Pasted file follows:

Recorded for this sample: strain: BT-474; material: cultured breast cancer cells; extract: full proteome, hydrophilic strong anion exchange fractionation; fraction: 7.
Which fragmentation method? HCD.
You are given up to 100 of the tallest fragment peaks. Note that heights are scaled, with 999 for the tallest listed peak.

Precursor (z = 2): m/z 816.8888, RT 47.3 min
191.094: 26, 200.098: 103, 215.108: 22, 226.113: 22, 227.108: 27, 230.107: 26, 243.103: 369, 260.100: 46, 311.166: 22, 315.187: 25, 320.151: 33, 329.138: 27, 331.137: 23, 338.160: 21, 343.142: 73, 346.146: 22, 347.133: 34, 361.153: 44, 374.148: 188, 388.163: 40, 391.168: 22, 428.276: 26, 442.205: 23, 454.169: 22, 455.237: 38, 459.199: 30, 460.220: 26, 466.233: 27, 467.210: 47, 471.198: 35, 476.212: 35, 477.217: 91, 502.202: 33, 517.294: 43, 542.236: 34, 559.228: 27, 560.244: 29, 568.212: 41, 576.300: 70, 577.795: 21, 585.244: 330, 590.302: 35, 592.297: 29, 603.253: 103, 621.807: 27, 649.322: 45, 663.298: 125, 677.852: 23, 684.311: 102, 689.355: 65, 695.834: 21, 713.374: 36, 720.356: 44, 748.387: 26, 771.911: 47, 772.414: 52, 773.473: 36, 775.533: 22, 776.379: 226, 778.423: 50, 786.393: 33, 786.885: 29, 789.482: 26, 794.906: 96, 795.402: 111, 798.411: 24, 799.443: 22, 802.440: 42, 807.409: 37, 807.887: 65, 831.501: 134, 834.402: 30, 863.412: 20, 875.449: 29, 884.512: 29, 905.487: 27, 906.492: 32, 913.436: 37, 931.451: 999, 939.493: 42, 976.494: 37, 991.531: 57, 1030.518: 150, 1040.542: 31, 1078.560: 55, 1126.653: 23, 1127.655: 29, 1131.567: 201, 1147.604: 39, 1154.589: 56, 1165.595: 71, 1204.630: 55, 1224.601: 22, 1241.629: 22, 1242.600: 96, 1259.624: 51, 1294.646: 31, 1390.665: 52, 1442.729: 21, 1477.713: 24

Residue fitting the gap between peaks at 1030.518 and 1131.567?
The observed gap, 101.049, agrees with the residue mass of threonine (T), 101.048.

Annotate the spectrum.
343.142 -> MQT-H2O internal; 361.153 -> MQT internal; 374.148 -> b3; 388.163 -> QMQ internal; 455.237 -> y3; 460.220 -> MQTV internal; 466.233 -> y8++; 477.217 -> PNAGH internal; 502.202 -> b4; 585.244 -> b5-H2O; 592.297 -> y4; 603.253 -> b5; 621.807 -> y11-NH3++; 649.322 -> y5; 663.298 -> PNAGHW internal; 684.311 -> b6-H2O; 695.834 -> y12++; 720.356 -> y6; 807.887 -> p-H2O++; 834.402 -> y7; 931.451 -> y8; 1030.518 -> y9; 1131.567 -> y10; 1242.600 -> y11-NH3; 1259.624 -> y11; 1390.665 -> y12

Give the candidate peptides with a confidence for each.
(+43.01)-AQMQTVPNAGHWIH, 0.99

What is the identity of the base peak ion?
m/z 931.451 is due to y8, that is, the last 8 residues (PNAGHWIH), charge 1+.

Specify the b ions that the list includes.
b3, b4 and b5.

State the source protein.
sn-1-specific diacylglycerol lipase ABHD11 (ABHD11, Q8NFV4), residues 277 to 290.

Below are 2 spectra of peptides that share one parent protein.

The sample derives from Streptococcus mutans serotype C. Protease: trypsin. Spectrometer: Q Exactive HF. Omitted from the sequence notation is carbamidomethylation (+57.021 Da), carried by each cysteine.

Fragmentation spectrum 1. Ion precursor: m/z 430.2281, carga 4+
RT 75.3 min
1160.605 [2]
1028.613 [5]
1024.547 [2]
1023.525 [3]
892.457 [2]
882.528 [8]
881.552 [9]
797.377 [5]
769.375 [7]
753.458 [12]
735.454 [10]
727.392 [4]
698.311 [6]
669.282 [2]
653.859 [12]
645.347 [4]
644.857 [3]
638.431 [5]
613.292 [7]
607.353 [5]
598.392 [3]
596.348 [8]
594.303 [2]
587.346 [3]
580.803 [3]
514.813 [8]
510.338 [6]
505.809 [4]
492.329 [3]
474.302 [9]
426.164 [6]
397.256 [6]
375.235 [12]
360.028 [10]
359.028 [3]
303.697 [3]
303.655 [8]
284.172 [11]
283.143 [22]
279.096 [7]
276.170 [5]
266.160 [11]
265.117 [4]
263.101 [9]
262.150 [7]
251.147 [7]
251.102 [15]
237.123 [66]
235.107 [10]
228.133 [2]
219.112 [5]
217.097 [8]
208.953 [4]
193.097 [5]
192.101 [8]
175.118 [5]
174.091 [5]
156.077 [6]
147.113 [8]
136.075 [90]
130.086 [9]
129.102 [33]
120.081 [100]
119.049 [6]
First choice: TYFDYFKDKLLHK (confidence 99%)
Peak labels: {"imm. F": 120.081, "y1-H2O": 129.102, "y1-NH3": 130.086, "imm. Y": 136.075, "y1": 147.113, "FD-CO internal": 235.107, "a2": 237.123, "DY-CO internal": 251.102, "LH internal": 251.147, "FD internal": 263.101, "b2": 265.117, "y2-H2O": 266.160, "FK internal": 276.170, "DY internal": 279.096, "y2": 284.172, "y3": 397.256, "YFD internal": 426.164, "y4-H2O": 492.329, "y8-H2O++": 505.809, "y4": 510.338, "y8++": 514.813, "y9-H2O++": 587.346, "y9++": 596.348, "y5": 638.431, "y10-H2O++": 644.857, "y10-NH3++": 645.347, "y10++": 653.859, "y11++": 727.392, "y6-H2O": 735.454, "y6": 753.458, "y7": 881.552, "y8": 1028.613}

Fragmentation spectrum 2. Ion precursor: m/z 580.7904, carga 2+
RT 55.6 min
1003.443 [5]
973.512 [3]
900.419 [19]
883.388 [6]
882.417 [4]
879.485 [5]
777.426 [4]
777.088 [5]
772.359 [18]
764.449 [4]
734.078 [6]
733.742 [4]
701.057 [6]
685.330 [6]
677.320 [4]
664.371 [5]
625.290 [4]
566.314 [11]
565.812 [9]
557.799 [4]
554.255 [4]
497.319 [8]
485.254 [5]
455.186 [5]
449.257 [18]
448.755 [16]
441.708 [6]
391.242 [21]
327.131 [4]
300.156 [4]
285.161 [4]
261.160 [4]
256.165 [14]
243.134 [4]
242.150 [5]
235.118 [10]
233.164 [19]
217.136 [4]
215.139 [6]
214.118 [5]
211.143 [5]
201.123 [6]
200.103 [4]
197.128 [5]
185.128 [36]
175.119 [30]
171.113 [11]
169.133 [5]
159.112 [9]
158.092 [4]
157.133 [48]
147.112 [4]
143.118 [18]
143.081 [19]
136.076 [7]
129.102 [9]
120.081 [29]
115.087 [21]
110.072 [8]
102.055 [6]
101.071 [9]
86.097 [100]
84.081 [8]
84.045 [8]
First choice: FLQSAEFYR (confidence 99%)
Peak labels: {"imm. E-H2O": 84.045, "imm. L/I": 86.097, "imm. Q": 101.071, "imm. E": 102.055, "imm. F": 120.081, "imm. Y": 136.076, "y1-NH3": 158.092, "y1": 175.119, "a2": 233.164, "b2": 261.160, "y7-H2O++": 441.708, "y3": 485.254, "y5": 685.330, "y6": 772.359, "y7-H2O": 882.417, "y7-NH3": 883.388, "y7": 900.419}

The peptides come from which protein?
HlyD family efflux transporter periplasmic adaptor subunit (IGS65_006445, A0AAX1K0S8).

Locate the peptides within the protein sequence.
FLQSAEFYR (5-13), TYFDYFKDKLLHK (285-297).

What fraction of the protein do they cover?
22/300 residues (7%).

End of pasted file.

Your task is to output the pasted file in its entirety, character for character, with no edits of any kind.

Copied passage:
Recorded for this sample: strain: BT-474; material: cultured breast cancer cells; extract: full proteome, hydrophilic strong anion exchange fractionation; fraction: 7.
Which fragmentation method? HCD.
You are given up to 100 of the tallest fragment peaks. Note that heights are scaled, with 999 for the tallest listed peak.

Precursor (z = 2): m/z 816.8888, RT 47.3 min
191.094: 26, 200.098: 103, 215.108: 22, 226.113: 22, 227.108: 27, 230.107: 26, 243.103: 369, 260.100: 46, 311.166: 22, 315.187: 25, 320.151: 33, 329.138: 27, 331.137: 23, 338.160: 21, 343.142: 73, 346.146: 22, 347.133: 34, 361.153: 44, 374.148: 188, 388.163: 40, 391.168: 22, 428.276: 26, 442.205: 23, 454.169: 22, 455.237: 38, 459.199: 30, 460.220: 26, 466.233: 27, 467.210: 47, 471.198: 35, 476.212: 35, 477.217: 91, 502.202: 33, 517.294: 43, 542.236: 34, 559.228: 27, 560.244: 29, 568.212: 41, 576.300: 70, 577.795: 21, 585.244: 330, 590.302: 35, 592.297: 29, 603.253: 103, 621.807: 27, 649.322: 45, 663.298: 125, 677.852: 23, 684.311: 102, 689.355: 65, 695.834: 21, 713.374: 36, 720.356: 44, 748.387: 26, 771.911: 47, 772.414: 52, 773.473: 36, 775.533: 22, 776.379: 226, 778.423: 50, 786.393: 33, 786.885: 29, 789.482: 26, 794.906: 96, 795.402: 111, 798.411: 24, 799.443: 22, 802.440: 42, 807.409: 37, 807.887: 65, 831.501: 134, 834.402: 30, 863.412: 20, 875.449: 29, 884.512: 29, 905.487: 27, 906.492: 32, 913.436: 37, 931.451: 999, 939.493: 42, 976.494: 37, 991.531: 57, 1030.518: 150, 1040.542: 31, 1078.560: 55, 1126.653: 23, 1127.655: 29, 1131.567: 201, 1147.604: 39, 1154.589: 56, 1165.595: 71, 1204.630: 55, 1224.601: 22, 1241.629: 22, 1242.600: 96, 1259.624: 51, 1294.646: 31, 1390.665: 52, 1442.729: 21, 1477.713: 24

Residue fitting the gap between peaks at 1030.518 and 1131.567?
The observed gap, 101.049, agrees with the residue mass of threonine (T), 101.048.

Annotate the spectrum.
343.142 -> MQT-H2O internal; 361.153 -> MQT internal; 374.148 -> b3; 388.163 -> QMQ internal; 455.237 -> y3; 460.220 -> MQTV internal; 466.233 -> y8++; 477.217 -> PNAGH internal; 502.202 -> b4; 585.244 -> b5-H2O; 592.297 -> y4; 603.253 -> b5; 621.807 -> y11-NH3++; 649.322 -> y5; 663.298 -> PNAGHW internal; 684.311 -> b6-H2O; 695.834 -> y12++; 720.356 -> y6; 807.887 -> p-H2O++; 834.402 -> y7; 931.451 -> y8; 1030.518 -> y9; 1131.567 -> y10; 1242.600 -> y11-NH3; 1259.624 -> y11; 1390.665 -> y12

Give the candidate peptides with a confidence for each.
(+43.01)-AQMQTVPNAGHWIH, 0.99

What is the identity of the base peak ion?
m/z 931.451 is due to y8, that is, the last 8 residues (PNAGHWIH), charge 1+.

Specify the b ions that the list includes.
b3, b4 and b5.

State the source protein.
sn-1-specific diacylglycerol lipase ABHD11 (ABHD11, Q8NFV4), residues 277 to 290.

Below are 2 spectra of peptides that share one parent protein.

The sample derives from Streptococcus mutans serotype C. Protease: trypsin. Spectrometer: Q Exactive HF. Omitted from the sequence notation is carbamidomethylation (+57.021 Da), carried by each cysteine.

Fragmentation spectrum 1. Ion precursor: m/z 430.2281, carga 4+
RT 75.3 min
1160.605 [2]
1028.613 [5]
1024.547 [2]
1023.525 [3]
892.457 [2]
882.528 [8]
881.552 [9]
797.377 [5]
769.375 [7]
753.458 [12]
735.454 [10]
727.392 [4]
698.311 [6]
669.282 [2]
653.859 [12]
645.347 [4]
644.857 [3]
638.431 [5]
613.292 [7]
607.353 [5]
598.392 [3]
596.348 [8]
594.303 [2]
587.346 [3]
580.803 [3]
514.813 [8]
510.338 [6]
505.809 [4]
492.329 [3]
474.302 [9]
426.164 [6]
397.256 [6]
375.235 [12]
360.028 [10]
359.028 [3]
303.697 [3]
303.655 [8]
284.172 [11]
283.143 [22]
279.096 [7]
276.170 [5]
266.160 [11]
265.117 [4]
263.101 [9]
262.150 [7]
251.147 [7]
251.102 [15]
237.123 [66]
235.107 [10]
228.133 [2]
219.112 [5]
217.097 [8]
208.953 [4]
193.097 [5]
192.101 [8]
175.118 [5]
174.091 [5]
156.077 [6]
147.113 [8]
136.075 [90]
130.086 [9]
129.102 [33]
120.081 [100]
119.049 [6]
First choice: TYFDYFKDKLLHK (confidence 99%)
Peak labels: {"imm. F": 120.081, "y1-H2O": 129.102, "y1-NH3": 130.086, "imm. Y": 136.075, "y1": 147.113, "FD-CO internal": 235.107, "a2": 237.123, "DY-CO internal": 251.102, "LH internal": 251.147, "FD internal": 263.101, "b2": 265.117, "y2-H2O": 266.160, "FK internal": 276.170, "DY internal": 279.096, "y2": 284.172, "y3": 397.256, "YFD internal": 426.164, "y4-H2O": 492.329, "y8-H2O++": 505.809, "y4": 510.338, "y8++": 514.813, "y9-H2O++": 587.346, "y9++": 596.348, "y5": 638.431, "y10-H2O++": 644.857, "y10-NH3++": 645.347, "y10++": 653.859, "y11++": 727.392, "y6-H2O": 735.454, "y6": 753.458, "y7": 881.552, "y8": 1028.613}

Fragmentation spectrum 2. Ion precursor: m/z 580.7904, carga 2+
RT 55.6 min
1003.443 [5]
973.512 [3]
900.419 [19]
883.388 [6]
882.417 [4]
879.485 [5]
777.426 [4]
777.088 [5]
772.359 [18]
764.449 [4]
734.078 [6]
733.742 [4]
701.057 [6]
685.330 [6]
677.320 [4]
664.371 [5]
625.290 [4]
566.314 [11]
565.812 [9]
557.799 [4]
554.255 [4]
497.319 [8]
485.254 [5]
455.186 [5]
449.257 [18]
448.755 [16]
441.708 [6]
391.242 [21]
327.131 [4]
300.156 [4]
285.161 [4]
261.160 [4]
256.165 [14]
243.134 [4]
242.150 [5]
235.118 [10]
233.164 [19]
217.136 [4]
215.139 [6]
214.118 [5]
211.143 [5]
201.123 [6]
200.103 [4]
197.128 [5]
185.128 [36]
175.119 [30]
171.113 [11]
169.133 [5]
159.112 [9]
158.092 [4]
157.133 [48]
147.112 [4]
143.118 [18]
143.081 [19]
136.076 [7]
129.102 [9]
120.081 [29]
115.087 [21]
110.072 [8]
102.055 [6]
101.071 [9]
86.097 [100]
84.081 [8]
84.045 [8]
First choice: FLQSAEFYR (confidence 99%)
Peak labels: {"imm. E-H2O": 84.045, "imm. L/I": 86.097, "imm. Q": 101.071, "imm. E": 102.055, "imm. F": 120.081, "imm. Y": 136.076, "y1-NH3": 158.092, "y1": 175.119, "a2": 233.164, "b2": 261.160, "y7-H2O++": 441.708, "y3": 485.254, "y5": 685.330, "y6": 772.359, "y7-H2O": 882.417, "y7-NH3": 883.388, "y7": 900.419}

The peptides come from which protein?
HlyD family efflux transporter periplasmic adaptor subunit (IGS65_006445, A0AAX1K0S8).

Locate the peptides within the protein sequence.
FLQSAEFYR (5-13), TYFDYFKDKLLHK (285-297).

What fraction of the protein do they cover?
22/300 residues (7%).